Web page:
We'd stopped over on a roadside Aire in the little town of Bapaume overnight with the specific intention of going back to see the Franco-British Memorial which commemorates the 72,205 men of the British and South African armies who died or went missing the Somme during the war.

However, when we arrived, it was to be told that the memorial and the grounds were closed to the public  today and tomorrow because The Royal British Legion were holding a Memorial Service, and were expecting over 400 guests each day!  Therefore, we gave up on that one for now, and headed for Vimy Ridge where the huge Canadian Monument stands.

It is said that at daybreak on April 9th 1917 the Canadian Corps, aided by British troops stormed the Ridge and proceeded to take it from the Germans in a hard fought but swift victory. However, the cost was high with over 10,000 casualties, many of whom were Canadian and who's bodies were never recovered.  Therefore, their names, along with others who don't have a grave, are amongst the 11,285   that are carved into the walls of the monument.

At the site we also visited the 'Welcome' centre where we learnt more about the battles that took place, and also about the personnel struggles of individuals who had to endure the terrible deprivations of living in the trenches for months on end.  An audio visual display told of how the soldiers dealt with such things as trench foot, and how they had to iron their clothes to rid them of lice! Apparently they 'popped' in the heat!  Outside, in the grounds the trenches have been reconstructed for visitors to walk around,  but their 'dry' walls and bases  clearly don't represent what it must have been like during The Great War!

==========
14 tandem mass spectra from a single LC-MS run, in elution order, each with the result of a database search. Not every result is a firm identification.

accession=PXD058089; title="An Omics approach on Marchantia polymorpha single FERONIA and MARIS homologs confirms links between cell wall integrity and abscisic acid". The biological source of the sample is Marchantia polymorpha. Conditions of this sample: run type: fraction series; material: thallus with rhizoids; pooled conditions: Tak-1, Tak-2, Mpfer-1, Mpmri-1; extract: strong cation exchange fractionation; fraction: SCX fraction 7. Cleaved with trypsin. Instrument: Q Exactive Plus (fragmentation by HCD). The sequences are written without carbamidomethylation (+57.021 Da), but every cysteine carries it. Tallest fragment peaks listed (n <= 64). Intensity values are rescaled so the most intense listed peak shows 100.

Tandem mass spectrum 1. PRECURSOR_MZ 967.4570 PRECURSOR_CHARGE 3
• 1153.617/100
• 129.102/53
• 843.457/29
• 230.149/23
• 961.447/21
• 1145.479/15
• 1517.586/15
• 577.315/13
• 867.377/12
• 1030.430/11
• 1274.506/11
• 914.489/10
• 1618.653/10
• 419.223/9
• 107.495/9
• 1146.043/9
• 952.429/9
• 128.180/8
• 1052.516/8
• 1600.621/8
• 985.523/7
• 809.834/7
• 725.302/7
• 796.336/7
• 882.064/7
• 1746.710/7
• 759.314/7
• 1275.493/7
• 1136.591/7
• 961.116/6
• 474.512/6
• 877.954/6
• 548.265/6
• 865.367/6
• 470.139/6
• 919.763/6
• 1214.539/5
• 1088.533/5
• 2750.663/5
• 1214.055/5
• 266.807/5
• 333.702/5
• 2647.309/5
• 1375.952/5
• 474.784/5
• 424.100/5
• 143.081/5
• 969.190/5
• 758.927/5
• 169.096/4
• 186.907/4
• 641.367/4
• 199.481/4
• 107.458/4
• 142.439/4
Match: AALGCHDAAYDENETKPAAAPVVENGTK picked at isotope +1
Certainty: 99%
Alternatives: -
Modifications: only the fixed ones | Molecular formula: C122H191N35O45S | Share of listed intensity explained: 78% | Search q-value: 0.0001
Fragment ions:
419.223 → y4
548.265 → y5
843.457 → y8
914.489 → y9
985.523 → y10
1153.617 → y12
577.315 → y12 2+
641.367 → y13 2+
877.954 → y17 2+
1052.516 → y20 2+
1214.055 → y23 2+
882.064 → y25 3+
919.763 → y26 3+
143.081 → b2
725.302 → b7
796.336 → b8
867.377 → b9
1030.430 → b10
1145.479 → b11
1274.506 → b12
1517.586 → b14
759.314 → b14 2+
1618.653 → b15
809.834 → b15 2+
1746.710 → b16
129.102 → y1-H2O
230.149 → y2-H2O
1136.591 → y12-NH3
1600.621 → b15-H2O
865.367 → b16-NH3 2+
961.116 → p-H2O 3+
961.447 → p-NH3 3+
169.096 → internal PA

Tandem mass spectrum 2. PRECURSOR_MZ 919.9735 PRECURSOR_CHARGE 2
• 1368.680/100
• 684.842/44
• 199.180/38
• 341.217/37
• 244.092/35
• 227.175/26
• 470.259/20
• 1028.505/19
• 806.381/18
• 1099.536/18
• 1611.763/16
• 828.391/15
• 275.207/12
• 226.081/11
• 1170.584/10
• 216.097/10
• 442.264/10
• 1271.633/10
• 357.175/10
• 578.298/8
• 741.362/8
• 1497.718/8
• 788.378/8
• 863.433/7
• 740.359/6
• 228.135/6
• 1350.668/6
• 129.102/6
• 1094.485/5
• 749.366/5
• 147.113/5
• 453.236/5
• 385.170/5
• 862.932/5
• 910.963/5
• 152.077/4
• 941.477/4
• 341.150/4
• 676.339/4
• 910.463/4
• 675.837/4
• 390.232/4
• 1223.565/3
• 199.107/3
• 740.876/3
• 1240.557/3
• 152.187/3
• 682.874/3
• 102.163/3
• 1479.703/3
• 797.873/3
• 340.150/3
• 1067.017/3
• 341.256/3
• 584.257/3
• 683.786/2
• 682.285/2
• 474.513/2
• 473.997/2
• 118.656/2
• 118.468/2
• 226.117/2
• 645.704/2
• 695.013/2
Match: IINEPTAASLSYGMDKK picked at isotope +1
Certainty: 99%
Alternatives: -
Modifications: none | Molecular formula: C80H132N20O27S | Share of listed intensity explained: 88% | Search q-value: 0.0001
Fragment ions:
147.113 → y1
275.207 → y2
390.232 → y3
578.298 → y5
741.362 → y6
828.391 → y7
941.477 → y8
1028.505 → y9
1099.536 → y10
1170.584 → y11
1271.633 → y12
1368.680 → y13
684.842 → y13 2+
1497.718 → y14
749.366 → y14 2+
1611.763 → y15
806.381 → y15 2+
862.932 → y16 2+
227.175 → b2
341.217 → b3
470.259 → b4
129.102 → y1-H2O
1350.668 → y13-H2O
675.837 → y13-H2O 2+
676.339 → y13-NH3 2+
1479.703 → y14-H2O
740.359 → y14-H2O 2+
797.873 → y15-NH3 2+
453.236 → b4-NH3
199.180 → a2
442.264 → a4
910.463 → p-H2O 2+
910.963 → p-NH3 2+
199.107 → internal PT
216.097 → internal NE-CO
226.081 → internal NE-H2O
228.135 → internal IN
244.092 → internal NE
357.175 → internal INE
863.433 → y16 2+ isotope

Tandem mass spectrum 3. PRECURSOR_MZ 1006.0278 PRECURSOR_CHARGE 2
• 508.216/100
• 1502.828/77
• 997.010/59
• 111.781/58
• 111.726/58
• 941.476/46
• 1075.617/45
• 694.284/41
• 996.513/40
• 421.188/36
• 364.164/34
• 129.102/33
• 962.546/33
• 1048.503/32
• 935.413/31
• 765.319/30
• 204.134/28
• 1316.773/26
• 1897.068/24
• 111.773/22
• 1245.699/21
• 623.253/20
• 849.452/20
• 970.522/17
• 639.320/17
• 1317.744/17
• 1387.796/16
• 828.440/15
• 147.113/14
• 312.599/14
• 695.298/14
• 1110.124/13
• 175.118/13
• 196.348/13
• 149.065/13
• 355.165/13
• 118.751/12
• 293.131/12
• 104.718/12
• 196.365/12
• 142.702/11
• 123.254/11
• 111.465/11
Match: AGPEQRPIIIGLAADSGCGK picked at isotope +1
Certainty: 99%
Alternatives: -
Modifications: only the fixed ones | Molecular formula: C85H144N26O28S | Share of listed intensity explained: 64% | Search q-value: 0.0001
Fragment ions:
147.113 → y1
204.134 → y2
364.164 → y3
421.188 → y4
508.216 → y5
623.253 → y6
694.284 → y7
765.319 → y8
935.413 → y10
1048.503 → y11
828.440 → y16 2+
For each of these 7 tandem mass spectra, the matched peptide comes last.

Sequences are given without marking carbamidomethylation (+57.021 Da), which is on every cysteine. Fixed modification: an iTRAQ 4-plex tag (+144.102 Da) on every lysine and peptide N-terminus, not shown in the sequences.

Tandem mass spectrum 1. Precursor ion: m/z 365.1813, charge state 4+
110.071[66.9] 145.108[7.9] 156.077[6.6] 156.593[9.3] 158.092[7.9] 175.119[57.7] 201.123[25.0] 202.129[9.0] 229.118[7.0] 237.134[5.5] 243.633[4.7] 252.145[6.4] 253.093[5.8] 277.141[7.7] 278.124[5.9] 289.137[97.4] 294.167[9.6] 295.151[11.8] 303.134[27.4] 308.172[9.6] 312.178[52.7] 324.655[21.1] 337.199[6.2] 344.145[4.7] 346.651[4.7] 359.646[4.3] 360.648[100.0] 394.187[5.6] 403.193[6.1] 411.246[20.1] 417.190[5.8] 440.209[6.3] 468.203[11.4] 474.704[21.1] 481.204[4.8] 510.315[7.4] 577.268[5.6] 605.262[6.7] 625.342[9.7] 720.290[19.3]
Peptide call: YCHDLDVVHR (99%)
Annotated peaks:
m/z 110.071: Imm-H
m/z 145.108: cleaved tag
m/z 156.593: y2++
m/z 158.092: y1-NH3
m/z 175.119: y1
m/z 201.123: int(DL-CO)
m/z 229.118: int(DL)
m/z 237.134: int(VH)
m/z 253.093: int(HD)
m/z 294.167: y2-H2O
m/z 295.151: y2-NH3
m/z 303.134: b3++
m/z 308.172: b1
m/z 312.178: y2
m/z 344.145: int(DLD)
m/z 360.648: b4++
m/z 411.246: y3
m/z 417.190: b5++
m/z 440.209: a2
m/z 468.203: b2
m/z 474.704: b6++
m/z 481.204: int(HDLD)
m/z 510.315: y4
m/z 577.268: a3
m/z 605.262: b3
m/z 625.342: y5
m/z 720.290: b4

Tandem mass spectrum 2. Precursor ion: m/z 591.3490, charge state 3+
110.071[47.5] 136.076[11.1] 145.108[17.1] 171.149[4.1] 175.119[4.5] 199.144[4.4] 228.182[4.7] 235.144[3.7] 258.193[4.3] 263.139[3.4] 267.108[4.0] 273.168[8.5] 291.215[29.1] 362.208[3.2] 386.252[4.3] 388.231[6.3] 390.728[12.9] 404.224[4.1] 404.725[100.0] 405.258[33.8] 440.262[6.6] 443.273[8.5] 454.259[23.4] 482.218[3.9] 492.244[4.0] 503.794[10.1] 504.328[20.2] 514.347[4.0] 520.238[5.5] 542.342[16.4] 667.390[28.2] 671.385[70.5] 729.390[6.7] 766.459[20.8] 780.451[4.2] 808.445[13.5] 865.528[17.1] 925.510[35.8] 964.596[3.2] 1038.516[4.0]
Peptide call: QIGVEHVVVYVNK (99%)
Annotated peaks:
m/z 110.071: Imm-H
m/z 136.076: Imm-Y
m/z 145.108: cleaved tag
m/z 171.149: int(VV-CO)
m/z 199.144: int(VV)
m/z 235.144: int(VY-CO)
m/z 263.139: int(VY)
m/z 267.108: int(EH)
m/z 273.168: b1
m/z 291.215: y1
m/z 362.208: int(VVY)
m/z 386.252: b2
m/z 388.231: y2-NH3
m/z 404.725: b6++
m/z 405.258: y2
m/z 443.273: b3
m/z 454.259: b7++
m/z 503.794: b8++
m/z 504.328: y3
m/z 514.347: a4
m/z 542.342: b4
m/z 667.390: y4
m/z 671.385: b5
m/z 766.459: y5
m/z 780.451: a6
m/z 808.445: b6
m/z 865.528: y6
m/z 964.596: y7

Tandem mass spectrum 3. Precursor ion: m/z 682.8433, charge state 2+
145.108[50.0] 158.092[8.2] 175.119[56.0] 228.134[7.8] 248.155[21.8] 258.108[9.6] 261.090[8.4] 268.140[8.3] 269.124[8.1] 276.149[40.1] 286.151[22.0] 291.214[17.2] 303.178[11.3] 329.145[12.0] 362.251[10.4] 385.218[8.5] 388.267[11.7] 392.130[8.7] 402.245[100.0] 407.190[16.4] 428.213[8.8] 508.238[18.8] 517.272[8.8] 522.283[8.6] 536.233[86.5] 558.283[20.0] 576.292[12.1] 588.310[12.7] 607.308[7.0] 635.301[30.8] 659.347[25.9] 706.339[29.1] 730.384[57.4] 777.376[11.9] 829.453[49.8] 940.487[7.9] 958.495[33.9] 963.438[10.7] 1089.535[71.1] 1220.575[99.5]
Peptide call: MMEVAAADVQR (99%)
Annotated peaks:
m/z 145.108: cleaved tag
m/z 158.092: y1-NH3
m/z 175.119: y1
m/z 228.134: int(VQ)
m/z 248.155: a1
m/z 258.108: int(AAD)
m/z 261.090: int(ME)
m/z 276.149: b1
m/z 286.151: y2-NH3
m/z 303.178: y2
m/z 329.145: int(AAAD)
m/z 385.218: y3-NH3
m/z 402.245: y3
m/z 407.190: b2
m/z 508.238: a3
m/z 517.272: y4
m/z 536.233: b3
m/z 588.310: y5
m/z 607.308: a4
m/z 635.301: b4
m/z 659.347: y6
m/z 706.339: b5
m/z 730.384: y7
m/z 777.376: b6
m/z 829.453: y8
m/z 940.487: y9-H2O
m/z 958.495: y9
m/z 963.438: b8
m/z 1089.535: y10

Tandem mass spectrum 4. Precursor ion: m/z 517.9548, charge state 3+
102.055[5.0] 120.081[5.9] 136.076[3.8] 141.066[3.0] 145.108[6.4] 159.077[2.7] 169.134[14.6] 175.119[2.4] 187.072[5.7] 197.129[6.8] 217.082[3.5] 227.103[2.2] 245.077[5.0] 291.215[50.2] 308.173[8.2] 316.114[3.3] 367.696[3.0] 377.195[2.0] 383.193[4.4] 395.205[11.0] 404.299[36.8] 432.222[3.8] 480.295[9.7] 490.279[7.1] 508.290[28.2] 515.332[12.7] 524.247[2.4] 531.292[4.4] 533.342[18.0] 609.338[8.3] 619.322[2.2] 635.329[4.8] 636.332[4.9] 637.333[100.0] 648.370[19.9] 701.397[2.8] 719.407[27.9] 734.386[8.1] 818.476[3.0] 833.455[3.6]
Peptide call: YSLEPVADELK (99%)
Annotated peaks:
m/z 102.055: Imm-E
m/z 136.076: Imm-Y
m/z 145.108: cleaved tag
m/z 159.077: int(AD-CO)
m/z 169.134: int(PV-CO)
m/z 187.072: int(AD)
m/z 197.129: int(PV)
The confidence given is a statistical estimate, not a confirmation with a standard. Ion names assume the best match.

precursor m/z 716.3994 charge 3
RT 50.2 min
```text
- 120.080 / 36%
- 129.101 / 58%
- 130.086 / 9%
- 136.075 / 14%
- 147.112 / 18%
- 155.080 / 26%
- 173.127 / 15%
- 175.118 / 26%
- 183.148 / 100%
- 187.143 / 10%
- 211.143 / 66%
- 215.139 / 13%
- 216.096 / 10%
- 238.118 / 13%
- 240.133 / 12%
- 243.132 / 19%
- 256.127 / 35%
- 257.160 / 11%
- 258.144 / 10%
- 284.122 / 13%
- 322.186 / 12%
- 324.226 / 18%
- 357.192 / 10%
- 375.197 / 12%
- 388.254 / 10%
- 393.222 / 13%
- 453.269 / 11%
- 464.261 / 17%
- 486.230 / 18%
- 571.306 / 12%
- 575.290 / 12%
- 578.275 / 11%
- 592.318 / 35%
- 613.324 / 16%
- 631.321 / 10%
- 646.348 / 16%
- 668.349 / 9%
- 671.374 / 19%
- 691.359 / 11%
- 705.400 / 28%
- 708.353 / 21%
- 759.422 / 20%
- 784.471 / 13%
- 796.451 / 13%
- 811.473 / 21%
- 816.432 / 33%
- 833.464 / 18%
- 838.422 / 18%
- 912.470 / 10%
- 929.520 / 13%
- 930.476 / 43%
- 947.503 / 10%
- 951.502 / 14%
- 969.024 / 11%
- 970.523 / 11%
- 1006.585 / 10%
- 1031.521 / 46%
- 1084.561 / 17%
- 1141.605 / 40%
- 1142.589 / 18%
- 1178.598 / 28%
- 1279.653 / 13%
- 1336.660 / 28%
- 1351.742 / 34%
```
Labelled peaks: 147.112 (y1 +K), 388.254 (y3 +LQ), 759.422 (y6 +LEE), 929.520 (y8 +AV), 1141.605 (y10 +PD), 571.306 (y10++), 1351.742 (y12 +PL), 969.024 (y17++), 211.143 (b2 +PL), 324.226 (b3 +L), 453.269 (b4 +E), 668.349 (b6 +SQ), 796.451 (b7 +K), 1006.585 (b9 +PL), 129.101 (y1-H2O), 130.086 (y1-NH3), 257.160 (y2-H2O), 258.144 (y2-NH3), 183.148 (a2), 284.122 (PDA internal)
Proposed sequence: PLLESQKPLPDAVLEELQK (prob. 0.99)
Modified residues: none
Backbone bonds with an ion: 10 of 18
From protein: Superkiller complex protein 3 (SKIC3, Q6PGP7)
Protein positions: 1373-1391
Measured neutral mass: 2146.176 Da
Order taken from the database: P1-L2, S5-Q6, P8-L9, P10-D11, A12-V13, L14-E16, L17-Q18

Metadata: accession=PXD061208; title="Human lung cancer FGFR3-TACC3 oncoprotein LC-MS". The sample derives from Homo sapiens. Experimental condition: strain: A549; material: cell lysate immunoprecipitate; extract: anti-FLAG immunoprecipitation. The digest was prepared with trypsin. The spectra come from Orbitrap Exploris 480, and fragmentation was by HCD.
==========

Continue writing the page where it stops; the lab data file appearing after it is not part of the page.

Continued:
After our visit we had lunch in the very hot sunshine, and then contemplated what to do next.   We decided to head Southwest towards the Champagne region but it was a bit to far to make it all the way in one hop, especially in view of the sweltering heat. Therefore, we picked out another Free Aire at a place called Le Nouvion En Thierache, which was only about 60kms away, however as it's presently harvest time in this region of France, there must have been a million tractors on the road, and it seemed as if we got stuck behind at least half of them!

Happily, when we got there the Aire turned out to be a brand new one, with a lovely outlook over parkland and lakes in front, and with chateau and forest behind.  It's Johns birthday tomorrow so we're going to stay put for a couple of days and gift ourselves some time to enjoy  this lovely weather, with little more to do than stroll if we feel like it, or put our feet up and sip cider if we don't.

Day 10
Sunday 10th July 2016 - Boiling Hot!